Powder bed fusion processes: main classes of alloys, current status, and technological trends

Rafael Paiotti M. Guimarães, Lisa Minkowitz, Siegfried Arneitz, Christof Sommitsch, Jochen Giedenbacher, Marcel Müller, Aziz Huskic, Norbert Wild, Ricardo Henrique Buzolin, Benjamin Meier, Mateusz Skalon, Franz Haas, Sergio T. Amancio-Filho

Research output: Chapter in Book/Report/Conference proceedingsChapterpeer-review

4 Citations (Scopus)

Abstract

Metal powder-based additive manufacturing (AM) has increasingly gained importance in the last decades. Powder-based techniques are well-known because of their versatility, allowing high degrees of geometric complexity and a wide range of chemical compositions. It enables a myriad of alloys to be printed and, e.g., the production of parts with functional gradient given the possibility of tailoring the alloy composition by changing in situ the process parameters. Moreover, the processes have been constantly developed, leading to fast, reproducible, and ready-to-use net shape parts becoming powder-based AM economically attractive. The factors mentioned above attracted the attention of aerospace, biomedical, energy and others, being the focus of intense investigations in processing and related material processing phenomena; these led to the understanding of key phenomena and consequently to the improvement of AM as a production tool. This chapter aims to explore recent developments in the powder-based AM of elementary classes of alloys for different applications. The first section is devoted to aluminium alloys, where one discusses the general challenges of printing these alloys by laser powder bed fusion (LPBF) technique, such as crack formation, porosity and the influence of building direction on the tensile properties. Further, a general overview of essential aluminium alloys produced by laser-based techniques is given. AlSi10Mg, the most common one, is the first discussed with a focus on the heat treatment of as-produced parts and its impact on tensile behaviour. Attention is also given to AlSi12, the promising Sc, Zr-based Al alloys, the hardly processable Al-Cu, the strong AA7075, and AA6061. The following two sections clarify how LPBF and laser metal deposition (LMD) are suitable for printing tool steels. The former explores hot work tool steels, giving a complete overview of the effect of processing on microstructure, phase transformation/precipitation, and the formation of defects such as cracks; high speed and cold work tool steels are briefly explored at the end of this section. The latter section deals with printing several tool steels (hot and cold work, and high speed) by LMD, correlating, e.g., printing strategies and cooling effect on the mechanical properties (such as hardness), microstructure, phase transformation and precipitation. Ahead, a section is dedicated to the powder-based AM of shape memory alloys (SMA). A general overview of the processes currently employed for printing SMAs is given. Moreover, some highlightable results of the effects of processing parameters on the transformation temperatures and functional properties are explored. Also, the microstructure evolution based on different process parameters of directed energy deposition samples is clarified. The fabrication of NiTi-based high-temperature SMA and in situ alloying of NiTi SMA are briefly explored. Some examples of application in the biomedical and micro-electromechanical are illustrated, followed by the last section, where the AM of alloys other than NiTi (e.g., iron and copper-based SMAs) is discussed. High entropy alloys (HEA) are in the subsequent section. An explanation about this novel class of alloys comes first, followed by a short technological overview and a concise sub-section regarding the powder development of HEAs. Successfully printed HEAs may be found in two separate tables where it is possible to find the technique and related process parameters. Lastly, in this section, one compares the mechanical properties of several printed HEAs. In sequence, it is possible to find the AM of magnetic materials. An introduction about Nd-Fe-B magnets is presented, and some techniques used to print magnets are explored within this sub-section; the same applies to the sub-section on Fe-Co alloys. Lastly, the AM of soft magnetic materials is explained using some examples of the effect of process parameters on the magnetic properties and the role of in situ alloying in overcoming the difficulties of printing magnets. Still, on the topic of in situ alloying, the last section of this block on specific classes of alloys is dedicated to exploring this method, focusing on the powder quality and mixing, the melting temperature, energy input and homogeneity, i.e., feedstock properties and process features. The last section is preceded by one focused on the recyclability of Ti-64 powder, where it is possible to keep up the influence of the reuse on the powder itself, the built parts and respective mechanical properties. Then, this chapter finishes with an outlook of new powder-based AM processes based on sintering-debinding, binder jetting, metal AM based on extrusion of highly filled polymer filaments, lithography and cold spray-based AM. The basics of each process are enlightened, and some examples are given to illustrate the capability of each process.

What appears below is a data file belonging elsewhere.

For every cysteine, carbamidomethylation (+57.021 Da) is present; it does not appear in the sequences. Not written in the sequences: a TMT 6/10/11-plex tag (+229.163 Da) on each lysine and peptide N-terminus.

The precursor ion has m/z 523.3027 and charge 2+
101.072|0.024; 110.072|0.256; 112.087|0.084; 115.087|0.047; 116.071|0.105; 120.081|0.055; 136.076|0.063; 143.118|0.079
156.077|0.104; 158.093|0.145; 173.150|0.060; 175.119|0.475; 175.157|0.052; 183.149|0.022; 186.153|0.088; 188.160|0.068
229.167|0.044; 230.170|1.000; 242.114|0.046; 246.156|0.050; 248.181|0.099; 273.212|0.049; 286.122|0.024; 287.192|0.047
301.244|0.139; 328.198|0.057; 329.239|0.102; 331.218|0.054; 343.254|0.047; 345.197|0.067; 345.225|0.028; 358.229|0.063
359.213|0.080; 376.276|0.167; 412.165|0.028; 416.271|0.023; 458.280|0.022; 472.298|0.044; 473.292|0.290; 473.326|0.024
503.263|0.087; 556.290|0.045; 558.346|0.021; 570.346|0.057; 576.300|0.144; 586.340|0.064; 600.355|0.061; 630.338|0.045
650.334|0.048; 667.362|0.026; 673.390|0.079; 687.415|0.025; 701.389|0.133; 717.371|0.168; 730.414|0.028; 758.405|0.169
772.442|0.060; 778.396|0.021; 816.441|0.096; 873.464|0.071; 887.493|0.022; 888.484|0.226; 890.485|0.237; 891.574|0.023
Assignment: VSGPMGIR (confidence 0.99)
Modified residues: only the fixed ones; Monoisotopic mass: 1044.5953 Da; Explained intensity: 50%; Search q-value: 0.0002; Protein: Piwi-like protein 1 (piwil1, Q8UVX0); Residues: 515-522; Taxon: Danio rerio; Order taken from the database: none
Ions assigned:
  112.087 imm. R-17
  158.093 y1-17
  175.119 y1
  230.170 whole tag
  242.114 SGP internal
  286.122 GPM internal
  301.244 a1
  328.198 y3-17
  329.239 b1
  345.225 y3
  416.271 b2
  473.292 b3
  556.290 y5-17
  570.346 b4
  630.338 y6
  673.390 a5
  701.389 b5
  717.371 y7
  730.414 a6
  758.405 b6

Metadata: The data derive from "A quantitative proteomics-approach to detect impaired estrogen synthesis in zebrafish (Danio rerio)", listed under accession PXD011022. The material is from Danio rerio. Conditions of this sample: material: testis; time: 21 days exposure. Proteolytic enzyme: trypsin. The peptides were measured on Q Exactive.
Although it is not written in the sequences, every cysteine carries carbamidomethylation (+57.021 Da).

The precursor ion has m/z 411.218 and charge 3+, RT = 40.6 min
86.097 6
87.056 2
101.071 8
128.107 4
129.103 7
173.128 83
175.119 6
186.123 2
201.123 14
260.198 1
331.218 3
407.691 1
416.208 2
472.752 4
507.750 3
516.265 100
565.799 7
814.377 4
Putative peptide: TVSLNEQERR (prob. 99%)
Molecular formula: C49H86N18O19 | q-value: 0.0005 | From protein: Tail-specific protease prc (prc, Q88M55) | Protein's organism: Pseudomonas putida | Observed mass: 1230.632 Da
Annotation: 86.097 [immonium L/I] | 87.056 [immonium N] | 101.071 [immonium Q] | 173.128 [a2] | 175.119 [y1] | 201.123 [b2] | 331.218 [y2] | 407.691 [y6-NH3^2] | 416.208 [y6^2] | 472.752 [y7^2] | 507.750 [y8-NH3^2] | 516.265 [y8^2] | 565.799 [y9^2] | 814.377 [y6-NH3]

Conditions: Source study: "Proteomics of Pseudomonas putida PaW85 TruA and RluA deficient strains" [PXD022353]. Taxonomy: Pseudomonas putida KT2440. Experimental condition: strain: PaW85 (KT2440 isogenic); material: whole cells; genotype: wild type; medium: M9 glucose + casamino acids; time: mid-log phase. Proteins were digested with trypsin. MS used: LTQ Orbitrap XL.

Original languageEnglish
Title of host publicationAdvances in Metal Additive Manufacturing
PublisherElsevier
Pages1-104
Number of pages104
ISBN (Electronic)9780323912303
DOIs
Publication statusPublished - 1 Jan 2022

Keywords

  • aluminium alloys
  • binder jetting
  • cold spray
  • high entropy alloys
  • in situ alloying
  • laser metal deposition
  • laser powder bed fusion
  • lithography
  • magnetic materials
  • recycled powder
  • shape memory alloys
  • titanium alloys
  • tool steels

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